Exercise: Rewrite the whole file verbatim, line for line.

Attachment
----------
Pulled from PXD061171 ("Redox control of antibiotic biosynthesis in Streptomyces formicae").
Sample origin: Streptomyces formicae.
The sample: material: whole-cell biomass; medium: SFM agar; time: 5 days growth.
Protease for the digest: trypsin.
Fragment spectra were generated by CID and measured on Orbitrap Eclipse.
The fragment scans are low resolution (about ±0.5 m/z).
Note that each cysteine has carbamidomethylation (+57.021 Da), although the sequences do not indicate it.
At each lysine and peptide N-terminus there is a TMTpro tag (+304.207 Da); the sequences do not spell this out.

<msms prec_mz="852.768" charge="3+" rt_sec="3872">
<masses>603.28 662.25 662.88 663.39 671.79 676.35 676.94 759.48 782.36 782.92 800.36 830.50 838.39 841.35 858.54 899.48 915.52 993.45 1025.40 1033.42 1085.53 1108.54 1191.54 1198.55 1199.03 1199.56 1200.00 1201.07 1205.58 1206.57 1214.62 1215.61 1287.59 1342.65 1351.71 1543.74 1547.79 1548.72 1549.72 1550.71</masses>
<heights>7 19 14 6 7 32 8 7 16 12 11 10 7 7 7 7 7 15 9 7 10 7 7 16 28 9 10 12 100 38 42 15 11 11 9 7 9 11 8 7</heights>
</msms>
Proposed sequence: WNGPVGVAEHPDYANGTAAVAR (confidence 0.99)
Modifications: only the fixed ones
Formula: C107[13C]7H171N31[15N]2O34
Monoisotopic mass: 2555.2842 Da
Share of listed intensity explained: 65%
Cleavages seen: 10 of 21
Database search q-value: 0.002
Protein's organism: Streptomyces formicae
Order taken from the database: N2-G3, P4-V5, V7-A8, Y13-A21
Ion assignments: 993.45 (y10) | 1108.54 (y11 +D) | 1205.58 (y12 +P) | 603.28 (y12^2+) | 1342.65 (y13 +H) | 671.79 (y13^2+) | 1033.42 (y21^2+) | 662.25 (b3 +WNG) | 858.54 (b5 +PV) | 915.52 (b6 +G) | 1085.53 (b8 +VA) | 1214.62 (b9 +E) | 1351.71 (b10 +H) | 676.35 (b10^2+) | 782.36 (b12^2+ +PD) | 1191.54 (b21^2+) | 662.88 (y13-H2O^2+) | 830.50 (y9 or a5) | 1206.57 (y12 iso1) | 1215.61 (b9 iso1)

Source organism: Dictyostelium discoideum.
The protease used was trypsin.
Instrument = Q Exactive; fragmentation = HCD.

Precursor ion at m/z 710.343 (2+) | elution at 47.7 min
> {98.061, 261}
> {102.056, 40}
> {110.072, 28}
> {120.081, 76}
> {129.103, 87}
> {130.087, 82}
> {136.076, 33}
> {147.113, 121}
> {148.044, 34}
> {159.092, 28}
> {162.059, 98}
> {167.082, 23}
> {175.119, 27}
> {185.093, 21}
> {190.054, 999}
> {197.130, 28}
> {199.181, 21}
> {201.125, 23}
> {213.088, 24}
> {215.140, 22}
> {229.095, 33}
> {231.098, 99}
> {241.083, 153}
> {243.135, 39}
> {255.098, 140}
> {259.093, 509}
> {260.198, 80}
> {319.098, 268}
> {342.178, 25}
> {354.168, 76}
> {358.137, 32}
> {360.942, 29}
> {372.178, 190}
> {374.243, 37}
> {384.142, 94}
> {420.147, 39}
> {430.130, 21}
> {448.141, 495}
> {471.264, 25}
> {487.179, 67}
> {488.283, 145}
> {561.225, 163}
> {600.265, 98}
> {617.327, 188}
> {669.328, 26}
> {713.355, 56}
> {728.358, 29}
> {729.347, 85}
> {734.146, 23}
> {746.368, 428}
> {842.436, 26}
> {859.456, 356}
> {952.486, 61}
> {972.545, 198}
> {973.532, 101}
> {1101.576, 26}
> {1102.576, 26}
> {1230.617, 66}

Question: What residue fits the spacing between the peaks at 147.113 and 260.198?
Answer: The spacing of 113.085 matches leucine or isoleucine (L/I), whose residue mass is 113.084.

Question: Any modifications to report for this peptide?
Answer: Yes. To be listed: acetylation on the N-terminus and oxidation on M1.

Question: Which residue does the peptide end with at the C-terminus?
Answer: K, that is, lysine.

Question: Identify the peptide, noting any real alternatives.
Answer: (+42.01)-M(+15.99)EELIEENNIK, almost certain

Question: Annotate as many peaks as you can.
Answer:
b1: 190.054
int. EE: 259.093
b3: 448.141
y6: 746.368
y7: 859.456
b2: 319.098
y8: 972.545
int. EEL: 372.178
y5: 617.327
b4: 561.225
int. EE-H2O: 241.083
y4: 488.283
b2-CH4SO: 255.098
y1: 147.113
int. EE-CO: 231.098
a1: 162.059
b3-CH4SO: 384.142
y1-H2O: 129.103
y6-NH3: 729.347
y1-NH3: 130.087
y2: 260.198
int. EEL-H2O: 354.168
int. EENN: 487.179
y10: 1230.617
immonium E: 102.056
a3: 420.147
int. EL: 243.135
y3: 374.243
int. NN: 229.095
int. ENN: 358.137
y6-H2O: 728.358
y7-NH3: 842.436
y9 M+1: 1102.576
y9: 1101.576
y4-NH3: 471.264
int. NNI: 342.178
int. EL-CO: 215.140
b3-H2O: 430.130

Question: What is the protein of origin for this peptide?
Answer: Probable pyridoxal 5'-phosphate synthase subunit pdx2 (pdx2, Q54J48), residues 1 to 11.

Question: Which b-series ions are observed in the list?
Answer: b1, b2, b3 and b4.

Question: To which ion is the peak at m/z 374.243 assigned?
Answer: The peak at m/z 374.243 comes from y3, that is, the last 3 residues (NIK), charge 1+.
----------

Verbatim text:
Pulled from PXD061171 ("Redox control of antibiotic biosynthesis in Streptomyces formicae").
Sample origin: Streptomyces formicae.
The sample: material: whole-cell biomass; medium: SFM agar; time: 5 days growth.
Protease for the digest: trypsin.
Fragment spectra were generated by CID and measured on Orbitrap Eclipse.
The fragment scans are low resolution (about ±0.5 m/z).
Note that each cysteine has carbamidomethylation (+57.021 Da), although the sequences do not indicate it.
At each lysine and peptide N-terminus there is a TMTpro tag (+304.207 Da); the sequences do not spell this out.

<msms prec_mz="852.768" charge="3+" rt_sec="3872">
<masses>603.28 662.25 662.88 663.39 671.79 676.35 676.94 759.48 782.36 782.92 800.36 830.50 838.39 841.35 858.54 899.48 915.52 993.45 1025.40 1033.42 1085.53 1108.54 1191.54 1198.55 1199.03 1199.56 1200.00 1201.07 1205.58 1206.57 1214.62 1215.61 1287.59 1342.65 1351.71 1543.74 1547.79 1548.72 1549.72 1550.71</masses>
<heights>7 19 14 6 7 32 8 7 16 12 11 10 7 7 7 7 7 15 9 7 10 7 7 16 28 9 10 12 100 38 42 15 11 11 9 7 9 11 8 7</heights>
</msms>
Proposed sequence: WNGPVGVAEHPDYANGTAAVAR (confidence 0.99)
Modifications: only the fixed ones
Formula: C107[13C]7H171N31[15N]2O34
Monoisotopic mass: 2555.2842 Da
Share of listed intensity explained: 65%
Cleavages seen: 10 of 21
Database search q-value: 0.002
Protein's organism: Streptomyces formicae
Order taken from the database: N2-G3, P4-V5, V7-A8, Y13-A21
Ion assignments: 993.45 (y10) | 1108.54 (y11 +D) | 1205.58 (y12 +P) | 603.28 (y12^2+) | 1342.65 (y13 +H) | 671.79 (y13^2+) | 1033.42 (y21^2+) | 662.25 (b3 +WNG) | 858.54 (b5 +PV) | 915.52 (b6 +G) | 1085.53 (b8 +VA) | 1214.62 (b9 +E) | 1351.71 (b10 +H) | 676.35 (b10^2+) | 782.36 (b12^2+ +PD) | 1191.54 (b21^2+) | 662.88 (y13-H2O^2+) | 830.50 (y9 or a5) | 1206.57 (y12 iso1) | 1215.61 (b9 iso1)

Source organism: Dictyostelium discoideum.
The protease used was trypsin.
Instrument = Q Exactive; fragmentation = HCD.

Precursor ion at m/z 710.343 (2+) | elution at 47.7 min
> {98.061, 261}
> {102.056, 40}
> {110.072, 28}
> {120.081, 76}
> {129.103, 87}
> {130.087, 82}
> {136.076, 33}
> {147.113, 121}
> {148.044, 34}
> {159.092, 28}
> {162.059, 98}
> {167.082, 23}
> {175.119, 27}
> {185.093, 21}
> {190.054, 999}
> {197.130, 28}
> {199.181, 21}
> {201.125, 23}
> {213.088, 24}
> {215.140, 22}
> {229.095, 33}
> {231.098, 99}
> {241.083, 153}
> {243.135, 39}
> {255.098, 140}
> {259.093, 509}
> {260.198, 80}
> {319.098, 268}
> {342.178, 25}
> {354.168, 76}
> {358.137, 32}
> {360.942, 29}
> {372.178, 190}
> {374.243, 37}
> {384.142, 94}
> {420.147, 39}
> {430.130, 21}
> {448.141, 495}
> {471.264, 25}
> {487.179, 67}
> {488.283, 145}
> {561.225, 163}
> {600.265, 98}
> {617.327, 188}
> {669.328, 26}
> {713.355, 56}
> {728.358, 29}
> {729.347, 85}
> {734.146, 23}
> {746.368, 428}
> {842.436, 26}
> {859.456, 356}
> {952.486, 61}
> {972.545, 198}
> {973.532, 101}
> {1101.576, 26}
> {1102.576, 26}
> {1230.617, 66}

Question: What residue fits the spacing between the peaks at 147.113 and 260.198?
Answer: The spacing of 113.085 matches leucine or isoleucine (L/I), whose residue mass is 113.084.

Question: Any modifications to report for this peptide?
Answer: Yes. To be listed: acetylation on the N-terminus and oxidation on M1.

Question: Which residue does the peptide end with at the C-terminus?
Answer: K, that is, lysine.

Question: Identify the peptide, noting any real alternatives.
Answer: (+42.01)-M(+15.99)EELIEENNIK, almost certain

Question: Annotate as many peaks as you can.
Answer:
b1: 190.054
int. EE: 259.093
b3: 448.141
y6: 746.368
y7: 859.456
b2: 319.098
y8: 972.545
int. EEL: 372.178
y5: 617.327
b4: 561.225
int. EE-H2O: 241.083
y4: 488.283
b2-CH4SO: 255.098
y1: 147.113
int. EE-CO: 231.098
a1: 162.059
b3-CH4SO: 384.142
y1-H2O: 129.103
y6-NH3: 729.347
y1-NH3: 130.087
y2: 260.198
int. EEL-H2O: 354.168
int. EENN: 487.179
y10: 1230.617
immonium E: 102.056
a3: 420.147
int. EL: 243.135
y3: 374.243
int. NN: 229.095
int. ENN: 358.137
y6-H2O: 728.358
y7-NH3: 842.436
y9 M+1: 1102.576
y9: 1101.576
y4-NH3: 471.264
int. NNI: 342.178
int. EL-CO: 215.140
b3-H2O: 430.130

Question: What is the protein of origin for this peptide?
Answer: Probable pyridoxal 5'-phosphate synthase subunit pdx2 (pdx2, Q54J48), residues 1 to 11.

Question: Which b-series ions are observed in the list?
Answer: b1, b2, b3 and b4.

Question: To which ion is the peak at m/z 374.243 assigned?
Answer: The peak at m/z 374.243 comes from y3, that is, the last 3 residues (NIK), charge 1+.